Blocks is a web app for people interested in gathering knowledge about themselves and making experiences for self-improvement.
This is a side project built with AngularJS and Apache Cordova.

The open web. Nobody owns it. It exists independent of what we do with it. It has no motive other than to facilitate human expression. It is, in fact evolutionary by nature.

Another Git Workflow

I really like Git. For more than a year now, I can easily do everything I need with it. Still, the impression I kept having was that my processes could be hugely improved in several ways. I then began to refine those processes and, as they became more complex, I started adding aliases for various operations. Soon after I reached a point where it made more sense to follow the workflow by Vincent Driessen. I went back to try the gitflow command-line app and started to enforce it on a personal project.

So far everything’s going well. I decided to pick up this interesting post by Harry (from csswizardry) and tailor it to gitflow (there are several portions that are copy-pasted from there, so the credit goes to him). If git workflows is a topic that interests you, follow the link:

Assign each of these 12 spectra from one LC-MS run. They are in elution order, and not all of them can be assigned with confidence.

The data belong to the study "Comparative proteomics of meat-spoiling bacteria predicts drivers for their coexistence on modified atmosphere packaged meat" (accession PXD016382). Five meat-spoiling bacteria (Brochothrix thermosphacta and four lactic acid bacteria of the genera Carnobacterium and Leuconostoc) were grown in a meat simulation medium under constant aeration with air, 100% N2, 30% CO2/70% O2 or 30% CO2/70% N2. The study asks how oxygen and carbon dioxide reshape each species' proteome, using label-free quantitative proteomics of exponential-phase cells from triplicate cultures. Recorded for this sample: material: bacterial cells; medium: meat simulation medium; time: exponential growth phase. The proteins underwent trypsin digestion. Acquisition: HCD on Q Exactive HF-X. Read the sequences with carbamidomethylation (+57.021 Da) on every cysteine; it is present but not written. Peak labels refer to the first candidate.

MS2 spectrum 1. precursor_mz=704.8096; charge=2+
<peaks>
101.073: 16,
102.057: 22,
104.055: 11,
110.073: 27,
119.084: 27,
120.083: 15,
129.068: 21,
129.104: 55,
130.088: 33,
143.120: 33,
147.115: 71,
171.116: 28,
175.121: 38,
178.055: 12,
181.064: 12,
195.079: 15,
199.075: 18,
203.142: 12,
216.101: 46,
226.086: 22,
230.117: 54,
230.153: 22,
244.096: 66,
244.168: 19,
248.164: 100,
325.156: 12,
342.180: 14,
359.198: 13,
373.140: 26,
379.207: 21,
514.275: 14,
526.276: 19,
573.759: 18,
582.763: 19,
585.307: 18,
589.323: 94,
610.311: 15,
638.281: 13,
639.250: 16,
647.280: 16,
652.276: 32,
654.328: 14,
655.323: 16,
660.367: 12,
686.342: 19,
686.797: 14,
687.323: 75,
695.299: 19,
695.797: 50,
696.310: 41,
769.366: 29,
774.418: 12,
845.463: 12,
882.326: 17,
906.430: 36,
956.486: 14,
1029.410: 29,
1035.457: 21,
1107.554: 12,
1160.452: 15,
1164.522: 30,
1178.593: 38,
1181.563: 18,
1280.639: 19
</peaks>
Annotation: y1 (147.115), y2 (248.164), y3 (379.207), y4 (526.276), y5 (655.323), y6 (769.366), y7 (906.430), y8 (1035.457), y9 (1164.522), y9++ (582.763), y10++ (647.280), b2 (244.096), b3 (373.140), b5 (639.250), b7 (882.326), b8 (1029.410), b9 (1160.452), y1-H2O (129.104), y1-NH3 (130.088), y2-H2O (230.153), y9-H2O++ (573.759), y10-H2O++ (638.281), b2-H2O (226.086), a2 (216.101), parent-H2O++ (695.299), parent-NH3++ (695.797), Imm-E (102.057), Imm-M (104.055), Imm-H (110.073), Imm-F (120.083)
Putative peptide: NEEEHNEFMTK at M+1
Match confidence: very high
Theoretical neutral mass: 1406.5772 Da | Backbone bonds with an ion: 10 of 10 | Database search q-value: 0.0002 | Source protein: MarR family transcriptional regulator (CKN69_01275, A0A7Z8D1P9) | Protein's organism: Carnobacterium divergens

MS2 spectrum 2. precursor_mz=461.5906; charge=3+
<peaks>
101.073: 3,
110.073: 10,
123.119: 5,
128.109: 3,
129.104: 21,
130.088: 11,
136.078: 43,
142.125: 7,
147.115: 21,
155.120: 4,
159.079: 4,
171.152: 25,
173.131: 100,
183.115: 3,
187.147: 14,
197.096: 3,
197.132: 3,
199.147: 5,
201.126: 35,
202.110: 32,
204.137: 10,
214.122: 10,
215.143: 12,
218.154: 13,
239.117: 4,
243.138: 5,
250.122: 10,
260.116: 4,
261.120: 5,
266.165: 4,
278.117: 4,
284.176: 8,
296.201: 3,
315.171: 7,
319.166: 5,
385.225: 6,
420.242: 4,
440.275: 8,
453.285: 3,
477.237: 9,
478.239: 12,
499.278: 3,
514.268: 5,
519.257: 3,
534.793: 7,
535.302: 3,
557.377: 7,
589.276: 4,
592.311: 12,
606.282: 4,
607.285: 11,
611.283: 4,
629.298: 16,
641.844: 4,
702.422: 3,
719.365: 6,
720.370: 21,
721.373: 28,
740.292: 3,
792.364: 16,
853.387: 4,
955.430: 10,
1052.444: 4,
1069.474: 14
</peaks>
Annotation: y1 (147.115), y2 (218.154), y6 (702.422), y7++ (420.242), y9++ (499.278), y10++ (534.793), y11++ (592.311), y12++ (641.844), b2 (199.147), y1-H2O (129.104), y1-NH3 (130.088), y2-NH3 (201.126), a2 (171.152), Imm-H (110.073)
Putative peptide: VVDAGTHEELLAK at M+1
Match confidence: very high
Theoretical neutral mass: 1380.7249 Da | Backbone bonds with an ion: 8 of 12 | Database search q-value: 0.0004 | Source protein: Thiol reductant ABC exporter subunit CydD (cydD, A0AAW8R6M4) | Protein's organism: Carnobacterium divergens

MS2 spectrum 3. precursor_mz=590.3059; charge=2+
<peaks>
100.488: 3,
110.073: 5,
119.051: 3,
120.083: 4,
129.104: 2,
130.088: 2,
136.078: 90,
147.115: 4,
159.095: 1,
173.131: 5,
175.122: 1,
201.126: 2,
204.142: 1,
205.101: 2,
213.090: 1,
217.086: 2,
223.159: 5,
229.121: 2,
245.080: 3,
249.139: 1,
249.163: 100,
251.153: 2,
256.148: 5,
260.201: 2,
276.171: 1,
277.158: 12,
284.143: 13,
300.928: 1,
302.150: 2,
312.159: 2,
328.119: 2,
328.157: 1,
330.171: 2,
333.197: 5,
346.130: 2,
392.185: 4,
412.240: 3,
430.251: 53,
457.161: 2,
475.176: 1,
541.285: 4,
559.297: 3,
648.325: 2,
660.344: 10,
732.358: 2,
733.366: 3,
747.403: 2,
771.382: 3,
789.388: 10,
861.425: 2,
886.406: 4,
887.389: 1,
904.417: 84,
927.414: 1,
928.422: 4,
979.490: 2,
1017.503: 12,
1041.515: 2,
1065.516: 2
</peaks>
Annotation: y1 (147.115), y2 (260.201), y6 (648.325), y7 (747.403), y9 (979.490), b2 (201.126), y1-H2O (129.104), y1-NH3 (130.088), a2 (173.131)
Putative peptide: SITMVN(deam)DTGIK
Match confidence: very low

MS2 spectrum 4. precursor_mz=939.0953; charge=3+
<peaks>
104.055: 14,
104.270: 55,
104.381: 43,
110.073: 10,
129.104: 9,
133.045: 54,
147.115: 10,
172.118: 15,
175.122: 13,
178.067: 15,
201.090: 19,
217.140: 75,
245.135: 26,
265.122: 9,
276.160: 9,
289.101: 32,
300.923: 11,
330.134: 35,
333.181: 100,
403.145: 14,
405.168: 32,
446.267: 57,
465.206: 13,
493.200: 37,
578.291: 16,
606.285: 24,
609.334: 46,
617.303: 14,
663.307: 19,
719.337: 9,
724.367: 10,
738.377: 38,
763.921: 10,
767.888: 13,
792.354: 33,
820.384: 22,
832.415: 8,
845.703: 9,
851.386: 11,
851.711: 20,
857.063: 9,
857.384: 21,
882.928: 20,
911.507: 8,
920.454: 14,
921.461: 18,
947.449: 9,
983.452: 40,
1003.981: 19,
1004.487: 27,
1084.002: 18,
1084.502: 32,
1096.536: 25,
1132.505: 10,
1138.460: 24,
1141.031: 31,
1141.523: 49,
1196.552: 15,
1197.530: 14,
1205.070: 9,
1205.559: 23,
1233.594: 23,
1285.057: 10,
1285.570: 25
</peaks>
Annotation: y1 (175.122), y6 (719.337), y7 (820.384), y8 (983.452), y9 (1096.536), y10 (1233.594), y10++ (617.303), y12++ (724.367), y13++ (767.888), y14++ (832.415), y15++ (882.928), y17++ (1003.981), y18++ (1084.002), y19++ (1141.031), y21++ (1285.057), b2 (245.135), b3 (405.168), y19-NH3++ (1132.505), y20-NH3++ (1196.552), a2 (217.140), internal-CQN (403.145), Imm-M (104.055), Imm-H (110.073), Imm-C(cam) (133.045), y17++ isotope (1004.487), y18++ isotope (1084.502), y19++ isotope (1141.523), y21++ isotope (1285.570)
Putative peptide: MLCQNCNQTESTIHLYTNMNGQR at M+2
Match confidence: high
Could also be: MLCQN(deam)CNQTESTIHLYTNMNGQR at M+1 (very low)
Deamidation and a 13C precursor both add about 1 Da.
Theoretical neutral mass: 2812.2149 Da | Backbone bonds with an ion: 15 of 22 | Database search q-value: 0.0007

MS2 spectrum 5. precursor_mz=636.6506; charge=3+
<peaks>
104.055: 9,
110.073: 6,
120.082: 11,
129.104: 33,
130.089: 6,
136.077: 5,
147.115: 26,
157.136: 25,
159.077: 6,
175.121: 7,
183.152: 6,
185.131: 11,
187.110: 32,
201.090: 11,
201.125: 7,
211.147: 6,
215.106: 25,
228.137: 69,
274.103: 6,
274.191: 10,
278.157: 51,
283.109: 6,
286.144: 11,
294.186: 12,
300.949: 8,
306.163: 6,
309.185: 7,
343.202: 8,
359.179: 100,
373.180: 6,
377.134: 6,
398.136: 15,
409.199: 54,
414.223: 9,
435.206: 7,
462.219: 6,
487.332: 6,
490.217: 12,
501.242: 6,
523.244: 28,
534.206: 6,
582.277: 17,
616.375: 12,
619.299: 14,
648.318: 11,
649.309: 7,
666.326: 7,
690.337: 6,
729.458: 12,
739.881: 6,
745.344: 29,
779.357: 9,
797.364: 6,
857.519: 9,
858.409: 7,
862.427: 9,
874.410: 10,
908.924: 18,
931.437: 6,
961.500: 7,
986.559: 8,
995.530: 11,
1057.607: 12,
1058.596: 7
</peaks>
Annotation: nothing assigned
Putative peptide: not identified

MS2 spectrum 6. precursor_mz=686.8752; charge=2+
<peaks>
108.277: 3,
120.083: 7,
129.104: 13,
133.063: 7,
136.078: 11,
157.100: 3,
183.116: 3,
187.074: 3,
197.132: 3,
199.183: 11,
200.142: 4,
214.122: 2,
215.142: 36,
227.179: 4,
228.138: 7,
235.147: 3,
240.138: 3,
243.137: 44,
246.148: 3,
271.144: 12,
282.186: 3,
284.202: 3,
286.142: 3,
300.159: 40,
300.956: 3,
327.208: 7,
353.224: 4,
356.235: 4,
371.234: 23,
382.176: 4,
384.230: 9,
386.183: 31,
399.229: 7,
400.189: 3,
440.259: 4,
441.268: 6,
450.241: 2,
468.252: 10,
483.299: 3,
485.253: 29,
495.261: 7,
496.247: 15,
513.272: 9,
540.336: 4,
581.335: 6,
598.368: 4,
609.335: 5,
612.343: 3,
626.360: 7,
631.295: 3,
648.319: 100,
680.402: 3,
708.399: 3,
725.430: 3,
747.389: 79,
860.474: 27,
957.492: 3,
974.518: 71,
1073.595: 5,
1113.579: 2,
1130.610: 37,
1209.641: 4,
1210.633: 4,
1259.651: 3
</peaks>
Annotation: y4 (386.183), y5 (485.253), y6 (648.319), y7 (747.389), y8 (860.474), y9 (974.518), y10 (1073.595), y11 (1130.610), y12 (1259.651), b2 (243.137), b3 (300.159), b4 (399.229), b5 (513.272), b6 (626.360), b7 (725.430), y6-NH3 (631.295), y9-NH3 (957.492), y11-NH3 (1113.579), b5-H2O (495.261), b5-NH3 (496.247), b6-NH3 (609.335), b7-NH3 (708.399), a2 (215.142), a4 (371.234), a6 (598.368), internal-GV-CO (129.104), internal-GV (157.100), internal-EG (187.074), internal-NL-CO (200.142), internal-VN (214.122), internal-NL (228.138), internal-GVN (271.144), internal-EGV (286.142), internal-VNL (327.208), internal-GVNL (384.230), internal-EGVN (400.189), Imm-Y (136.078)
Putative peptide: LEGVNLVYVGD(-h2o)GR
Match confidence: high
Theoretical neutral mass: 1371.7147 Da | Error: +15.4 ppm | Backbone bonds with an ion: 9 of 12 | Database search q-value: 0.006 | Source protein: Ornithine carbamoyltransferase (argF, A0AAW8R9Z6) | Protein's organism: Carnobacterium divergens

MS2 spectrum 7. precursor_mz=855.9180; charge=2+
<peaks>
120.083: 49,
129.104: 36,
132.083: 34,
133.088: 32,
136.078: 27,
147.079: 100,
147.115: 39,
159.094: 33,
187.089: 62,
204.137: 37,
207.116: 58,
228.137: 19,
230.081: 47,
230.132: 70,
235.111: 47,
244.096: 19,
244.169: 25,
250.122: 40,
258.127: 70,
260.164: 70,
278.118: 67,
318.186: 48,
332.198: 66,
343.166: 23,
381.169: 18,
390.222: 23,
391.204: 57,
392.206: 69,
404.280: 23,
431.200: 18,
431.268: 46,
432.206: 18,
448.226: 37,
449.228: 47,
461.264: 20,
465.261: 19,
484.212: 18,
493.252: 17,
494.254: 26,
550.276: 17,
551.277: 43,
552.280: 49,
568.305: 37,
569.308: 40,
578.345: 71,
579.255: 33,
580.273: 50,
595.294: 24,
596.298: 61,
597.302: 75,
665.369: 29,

As developers, we tend to be on the command line a lot, whether editing code, running a build, or testing new tools. Given that, it’s nice to be able to manage our work without leaving the command line.
— David Copeland

k▥ (pronounced kood) is a command-line tool for task boards. It’s collaborative and works offline. All data and settings are stored in text files. The application uses Git to handle conflicts and keep track of changes.

It’s a pet project, not intended for real use. The idea was to use Git as a database and take advantage of some of its features (such as conflict-resolution and branching) and distributed nature.

You can create several boards. For instance, you may want to set up a board for your side-project. The board is saved as a Git branch that you can keep on your project’s Git repository. Each board has lists (you may think of them as columns). Your board could have lists such as “Backlog”, “In Progress” and “Live”. Each list holds cards. A card may have a description and labels (such as “User Story”, “Improvement” and “Bug”).

The application is written in Ruby and was built on the shoulders of Grit, Thor, ToyStore, and Ronn. The initial implementation is available on github.